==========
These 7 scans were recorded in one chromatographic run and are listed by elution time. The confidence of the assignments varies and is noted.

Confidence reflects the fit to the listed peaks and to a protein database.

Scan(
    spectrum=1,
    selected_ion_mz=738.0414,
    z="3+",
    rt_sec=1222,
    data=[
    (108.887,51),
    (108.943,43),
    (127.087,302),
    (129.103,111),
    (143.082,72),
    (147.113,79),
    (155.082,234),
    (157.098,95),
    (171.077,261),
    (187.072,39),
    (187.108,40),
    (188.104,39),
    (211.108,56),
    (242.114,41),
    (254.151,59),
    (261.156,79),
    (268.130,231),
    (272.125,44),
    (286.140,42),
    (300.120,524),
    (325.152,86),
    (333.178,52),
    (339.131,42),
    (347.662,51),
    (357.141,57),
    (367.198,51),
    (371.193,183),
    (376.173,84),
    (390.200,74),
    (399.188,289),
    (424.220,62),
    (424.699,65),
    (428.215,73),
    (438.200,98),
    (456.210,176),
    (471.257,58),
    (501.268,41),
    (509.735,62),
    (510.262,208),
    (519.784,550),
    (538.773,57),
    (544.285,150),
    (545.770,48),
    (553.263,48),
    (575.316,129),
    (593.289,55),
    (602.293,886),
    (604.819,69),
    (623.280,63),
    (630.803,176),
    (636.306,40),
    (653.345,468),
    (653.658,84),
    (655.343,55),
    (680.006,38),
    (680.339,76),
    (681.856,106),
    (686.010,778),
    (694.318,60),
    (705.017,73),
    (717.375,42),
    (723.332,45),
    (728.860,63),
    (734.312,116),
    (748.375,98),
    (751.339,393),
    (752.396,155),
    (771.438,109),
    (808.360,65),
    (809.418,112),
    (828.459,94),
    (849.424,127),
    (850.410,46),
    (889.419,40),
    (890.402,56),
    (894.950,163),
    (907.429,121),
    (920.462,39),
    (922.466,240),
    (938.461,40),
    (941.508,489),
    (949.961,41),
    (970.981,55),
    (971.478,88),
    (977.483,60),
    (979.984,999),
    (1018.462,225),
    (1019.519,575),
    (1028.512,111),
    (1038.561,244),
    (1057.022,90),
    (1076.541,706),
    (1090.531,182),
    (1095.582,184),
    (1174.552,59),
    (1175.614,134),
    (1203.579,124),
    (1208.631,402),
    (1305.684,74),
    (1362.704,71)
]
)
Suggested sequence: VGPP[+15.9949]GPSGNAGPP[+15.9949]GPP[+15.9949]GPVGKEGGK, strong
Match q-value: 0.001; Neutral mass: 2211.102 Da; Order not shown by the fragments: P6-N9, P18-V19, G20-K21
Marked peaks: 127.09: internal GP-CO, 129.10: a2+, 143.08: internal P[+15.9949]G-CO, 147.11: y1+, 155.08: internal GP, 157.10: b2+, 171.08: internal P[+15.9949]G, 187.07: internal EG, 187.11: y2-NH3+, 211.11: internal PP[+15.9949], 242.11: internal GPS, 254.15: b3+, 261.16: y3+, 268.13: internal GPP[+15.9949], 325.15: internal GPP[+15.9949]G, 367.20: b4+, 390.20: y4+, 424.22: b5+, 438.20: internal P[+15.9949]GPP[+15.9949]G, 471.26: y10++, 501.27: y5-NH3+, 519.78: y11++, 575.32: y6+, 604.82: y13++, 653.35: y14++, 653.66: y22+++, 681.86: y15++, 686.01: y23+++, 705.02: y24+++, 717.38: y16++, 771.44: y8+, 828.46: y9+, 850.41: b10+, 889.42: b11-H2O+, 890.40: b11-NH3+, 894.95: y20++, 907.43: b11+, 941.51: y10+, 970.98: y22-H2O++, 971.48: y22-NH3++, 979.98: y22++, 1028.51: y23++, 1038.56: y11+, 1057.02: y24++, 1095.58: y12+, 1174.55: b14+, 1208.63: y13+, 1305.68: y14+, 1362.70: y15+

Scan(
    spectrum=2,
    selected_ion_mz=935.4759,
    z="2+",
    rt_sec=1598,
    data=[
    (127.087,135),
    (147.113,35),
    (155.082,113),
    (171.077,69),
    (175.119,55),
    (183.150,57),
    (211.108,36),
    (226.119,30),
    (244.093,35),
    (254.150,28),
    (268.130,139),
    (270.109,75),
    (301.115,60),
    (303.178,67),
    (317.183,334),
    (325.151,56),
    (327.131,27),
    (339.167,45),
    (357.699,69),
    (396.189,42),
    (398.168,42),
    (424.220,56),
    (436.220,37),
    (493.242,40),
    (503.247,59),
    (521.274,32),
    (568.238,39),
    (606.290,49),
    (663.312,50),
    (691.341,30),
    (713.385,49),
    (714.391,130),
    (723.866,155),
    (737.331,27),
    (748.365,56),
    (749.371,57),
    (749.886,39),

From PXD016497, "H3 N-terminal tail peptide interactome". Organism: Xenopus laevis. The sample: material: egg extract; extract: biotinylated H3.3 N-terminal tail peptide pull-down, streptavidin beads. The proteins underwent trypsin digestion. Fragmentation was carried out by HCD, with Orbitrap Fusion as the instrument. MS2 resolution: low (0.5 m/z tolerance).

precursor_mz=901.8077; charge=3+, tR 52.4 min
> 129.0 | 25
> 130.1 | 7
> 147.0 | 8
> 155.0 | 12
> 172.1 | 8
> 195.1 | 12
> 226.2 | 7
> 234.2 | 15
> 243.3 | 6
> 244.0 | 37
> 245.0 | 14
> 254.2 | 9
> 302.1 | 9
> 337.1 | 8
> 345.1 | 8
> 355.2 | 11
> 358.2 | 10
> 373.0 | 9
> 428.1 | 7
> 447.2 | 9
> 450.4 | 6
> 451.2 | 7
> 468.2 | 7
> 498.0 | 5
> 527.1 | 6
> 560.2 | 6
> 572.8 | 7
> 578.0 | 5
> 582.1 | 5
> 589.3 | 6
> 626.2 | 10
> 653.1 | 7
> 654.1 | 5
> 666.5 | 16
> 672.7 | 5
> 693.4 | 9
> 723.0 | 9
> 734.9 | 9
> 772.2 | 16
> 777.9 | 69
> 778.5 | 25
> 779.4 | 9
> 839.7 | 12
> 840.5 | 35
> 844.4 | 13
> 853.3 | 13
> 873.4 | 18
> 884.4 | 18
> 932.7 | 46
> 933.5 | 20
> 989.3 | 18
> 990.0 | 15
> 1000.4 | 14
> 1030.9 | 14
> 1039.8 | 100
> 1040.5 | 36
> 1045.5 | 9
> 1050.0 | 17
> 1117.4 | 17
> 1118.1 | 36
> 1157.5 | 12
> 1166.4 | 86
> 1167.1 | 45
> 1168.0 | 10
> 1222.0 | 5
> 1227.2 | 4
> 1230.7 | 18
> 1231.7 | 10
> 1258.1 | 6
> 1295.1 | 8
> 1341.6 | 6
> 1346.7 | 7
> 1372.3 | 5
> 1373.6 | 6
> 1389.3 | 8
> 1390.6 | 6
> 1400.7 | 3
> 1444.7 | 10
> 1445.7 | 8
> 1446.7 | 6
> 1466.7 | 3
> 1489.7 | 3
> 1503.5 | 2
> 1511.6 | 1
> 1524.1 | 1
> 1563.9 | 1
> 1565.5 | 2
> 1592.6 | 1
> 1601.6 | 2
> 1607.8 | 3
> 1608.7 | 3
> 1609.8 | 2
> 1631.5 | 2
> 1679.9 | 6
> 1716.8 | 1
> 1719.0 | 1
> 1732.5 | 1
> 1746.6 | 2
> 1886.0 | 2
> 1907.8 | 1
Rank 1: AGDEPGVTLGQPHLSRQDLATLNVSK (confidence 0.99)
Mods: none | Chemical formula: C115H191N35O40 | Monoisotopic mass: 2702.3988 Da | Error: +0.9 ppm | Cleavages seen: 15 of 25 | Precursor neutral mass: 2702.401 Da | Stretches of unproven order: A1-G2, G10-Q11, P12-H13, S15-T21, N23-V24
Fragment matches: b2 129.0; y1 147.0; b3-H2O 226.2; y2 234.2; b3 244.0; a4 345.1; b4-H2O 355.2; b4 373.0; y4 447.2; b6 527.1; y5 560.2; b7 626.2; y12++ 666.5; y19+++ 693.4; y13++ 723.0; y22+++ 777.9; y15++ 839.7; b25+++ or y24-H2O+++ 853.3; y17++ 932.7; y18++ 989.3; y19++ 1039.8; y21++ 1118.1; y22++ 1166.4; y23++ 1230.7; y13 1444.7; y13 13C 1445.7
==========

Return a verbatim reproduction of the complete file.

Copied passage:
These 7 scans were recorded in one chromatographic run and are listed by elution time. The confidence of the assignments varies and is noted.

Confidence reflects the fit to the listed peaks and to a protein database.

Scan(
    spectrum=1,
    selected_ion_mz=738.0414,
    z="3+",
    rt_sec=1222,
    data=[
    (108.887,51),
    (108.943,43),
    (127.087,302),
    (129.103,111),
    (143.082,72),
    (147.113,79),
    (155.082,234),
    (157.098,95),
    (171.077,261),
    (187.072,39),
    (187.108,40),
    (188.104,39),
    (211.108,56),
    (242.114,41),
    (254.151,59),
    (261.156,79),
    (268.130,231),
    (272.125,44),
    (286.140,42),
    (300.120,524),
    (325.152,86),
    (333.178,52),
    (339.131,42),
    (347.662,51),
    (357.141,57),
    (367.198,51),
    (371.193,183),
    (376.173,84),
    (390.200,74),
    (399.188,289),
    (424.220,62),
    (424.699,65),
    (428.215,73),
    (438.200,98),
    (456.210,176),
    (471.257,58),
    (501.268,41),
    (509.735,62),
    (510.262,208),
    (519.784,550),
    (538.773,57),
    (544.285,150),
    (545.770,48),
    (553.263,48),
    (575.316,129),
    (593.289,55),
    (602.293,886),
    (604.819,69),
    (623.280,63),
    (630.803,176),
    (636.306,40),
    (653.345,468),
    (653.658,84),
    (655.343,55),
    (680.006,38),
    (680.339,76),
    (681.856,106),
    (686.010,778),
    (694.318,60),
    (705.017,73),
    (717.375,42),
    (723.332,45),
    (728.860,63),
    (734.312,116),
    (748.375,98),
    (751.339,393),
    (752.396,155),
    (771.438,109),
    (808.360,65),
    (809.418,112),
    (828.459,94),
    (849.424,127),
    (850.410,46),
    (889.419,40),
    (890.402,56),
    (894.950,163),
    (907.429,121),
    (920.462,39),
    (922.466,240),
    (938.461,40),
    (941.508,489),
    (949.961,41),
    (970.981,55),
    (971.478,88),
    (977.483,60),
    (979.984,999),
    (1018.462,225),
    (1019.519,575),
    (1028.512,111),
    (1038.561,244),
    (1057.022,90),
    (1076.541,706),
    (1090.531,182),
    (1095.582,184),
    (1174.552,59),
    (1175.614,134),
    (1203.579,124),
    (1208.631,402),
    (1305.684,74),
    (1362.704,71)
]
)
Suggested sequence: VGPP[+15.9949]GPSGNAGPP[+15.9949]GPP[+15.9949]GPVGKEGGK, strong
Match q-value: 0.001; Neutral mass: 2211.102 Da; Order not shown by the fragments: P6-N9, P18-V19, G20-K21
Marked peaks: 127.09: internal GP-CO, 129.10: a2+, 143.08: internal P[+15.9949]G-CO, 147.11: y1+, 155.08: internal GP, 157.10: b2+, 171.08: internal P[+15.9949]G, 187.07: internal EG, 187.11: y2-NH3+, 211.11: internal PP[+15.9949], 242.11: internal GPS, 254.15: b3+, 261.16: y3+, 268.13: internal GPP[+15.9949], 325.15: internal GPP[+15.9949]G, 367.20: b4+, 390.20: y4+, 424.22: b5+, 438.20: internal P[+15.9949]GPP[+15.9949]G, 471.26: y10++, 501.27: y5-NH3+, 519.78: y11++, 575.32: y6+, 604.82: y13++, 653.35: y14++, 653.66: y22+++, 681.86: y15++, 686.01: y23+++, 705.02: y24+++, 717.38: y16++, 771.44: y8+, 828.46: y9+, 850.41: b10+, 889.42: b11-H2O+, 890.40: b11-NH3+, 894.95: y20++, 907.43: b11+, 941.51: y10+, 970.98: y22-H2O++, 971.48: y22-NH3++, 979.98: y22++, 1028.51: y23++, 1038.56: y11+, 1057.02: y24++, 1095.58: y12+, 1174.55: b14+, 1208.63: y13+, 1305.68: y14+, 1362.70: y15+

Scan(
    spectrum=2,
    selected_ion_mz=935.4759,
    z="2+",
    rt_sec=1598,
    data=[
    (127.087,135),
    (147.113,35),
    (155.082,113),
    (171.077,69),
    (175.119,55),
    (183.150,57),
    (211.108,36),
    (226.119,30),
    (244.093,35),
    (254.150,28),
    (268.130,139),
    (270.109,75),
    (301.115,60),
    (303.178,67),
    (317.183,334),
    (325.151,56),
    (327.131,27),
    (339.167,45),
    (357.699,69),
    (396.189,42),
    (398.168,42),
    (424.220,56),
    (436.220,37),
    (493.242,40),
    (503.247,59),
    (521.274,32),
    (568.238,39),
    (606.290,49),
    (663.312,50),
    (691.341,30),
    (713.385,49),
    (714.391,130),
    (723.866,155),
    (737.331,27),
    (748.365,56),
    (749.371,57),
    (749.886,39),

From PXD016497, "H3 N-terminal tail peptide interactome". Organism: Xenopus laevis. The sample: material: egg extract; extract: biotinylated H3.3 N-terminal tail peptide pull-down, streptavidin beads. The proteins underwent trypsin digestion. Fragmentation was carried out by HCD, with Orbitrap Fusion as the instrument. MS2 resolution: low (0.5 m/z tolerance).

precursor_mz=901.8077; charge=3+, tR 52.4 min
> 129.0 | 25
> 130.1 | 7
> 147.0 | 8
> 155.0 | 12
> 172.1 | 8
> 195.1 | 12
> 226.2 | 7
> 234.2 | 15
> 243.3 | 6
> 244.0 | 37
> 245.0 | 14
> 254.2 | 9
> 302.1 | 9
> 337.1 | 8
> 345.1 | 8
> 355.2 | 11
> 358.2 | 10
> 373.0 | 9
> 428.1 | 7
> 447.2 | 9
> 450.4 | 6
> 451.2 | 7
> 468.2 | 7
> 498.0 | 5
> 527.1 | 6
> 560.2 | 6
> 572.8 | 7
> 578.0 | 5
> 582.1 | 5
> 589.3 | 6
> 626.2 | 10
> 653.1 | 7
> 654.1 | 5
> 666.5 | 16
> 672.7 | 5
> 693.4 | 9
> 723.0 | 9
> 734.9 | 9
> 772.2 | 16
> 777.9 | 69
> 778.5 | 25
> 779.4 | 9
> 839.7 | 12
> 840.5 | 35
> 844.4 | 13
> 853.3 | 13
> 873.4 | 18
> 884.4 | 18
> 932.7 | 46
> 933.5 | 20
> 989.3 | 18
> 990.0 | 15
> 1000.4 | 14
> 1030.9 | 14
> 1039.8 | 100
> 1040.5 | 36
> 1045.5 | 9
> 1050.0 | 17
> 1117.4 | 17
> 1118.1 | 36
> 1157.5 | 12
> 1166.4 | 86
> 1167.1 | 45
> 1168.0 | 10
> 1222.0 | 5
> 1227.2 | 4
> 1230.7 | 18
> 1231.7 | 10
> 1258.1 | 6
> 1295.1 | 8
> 1341.6 | 6
> 1346.7 | 7
> 1372.3 | 5
> 1373.6 | 6
> 1389.3 | 8
> 1390.6 | 6
> 1400.7 | 3
> 1444.7 | 10
> 1445.7 | 8
> 1446.7 | 6
> 1466.7 | 3
> 1489.7 | 3
> 1503.5 | 2
> 1511.6 | 1
> 1524.1 | 1
> 1563.9 | 1
> 1565.5 | 2
> 1592.6 | 1
> 1601.6 | 2
> 1607.8 | 3
> 1608.7 | 3
> 1609.8 | 2
> 1631.5 | 2
> 1679.9 | 6
> 1716.8 | 1
> 1719.0 | 1
> 1732.5 | 1
> 1746.6 | 2
> 1886.0 | 2
> 1907.8 | 1
Rank 1: AGDEPGVTLGQPHLSRQDLATLNVSK (confidence 0.99)
Mods: none | Chemical formula: C115H191N35O40 | Monoisotopic mass: 2702.3988 Da | Error: +0.9 ppm | Cleavages seen: 15 of 25 | Precursor neutral mass: 2702.401 Da | Stretches of unproven order: A1-G2, G10-Q11, P12-H13, S15-T21, N23-V24
Fragment matches: b2 129.0; y1 147.0; b3-H2O 226.2; y2 234.2; b3 244.0; a4 345.1; b4-H2O 355.2; b4 373.0; y4 447.2; b6 527.1; y5 560.2; b7 626.2; y12++ 666.5; y19+++ 693.4; y13++ 723.0; y22+++ 777.9; y15++ 839.7; b25+++ or y24-H2O+++ 853.3; y17++ 932.7; y18++ 989.3; y19++ 1039.8; y21++ 1118.1; y22++ 1166.4; y23++ 1230.7; y13 1444.7; y13 13C 1445.7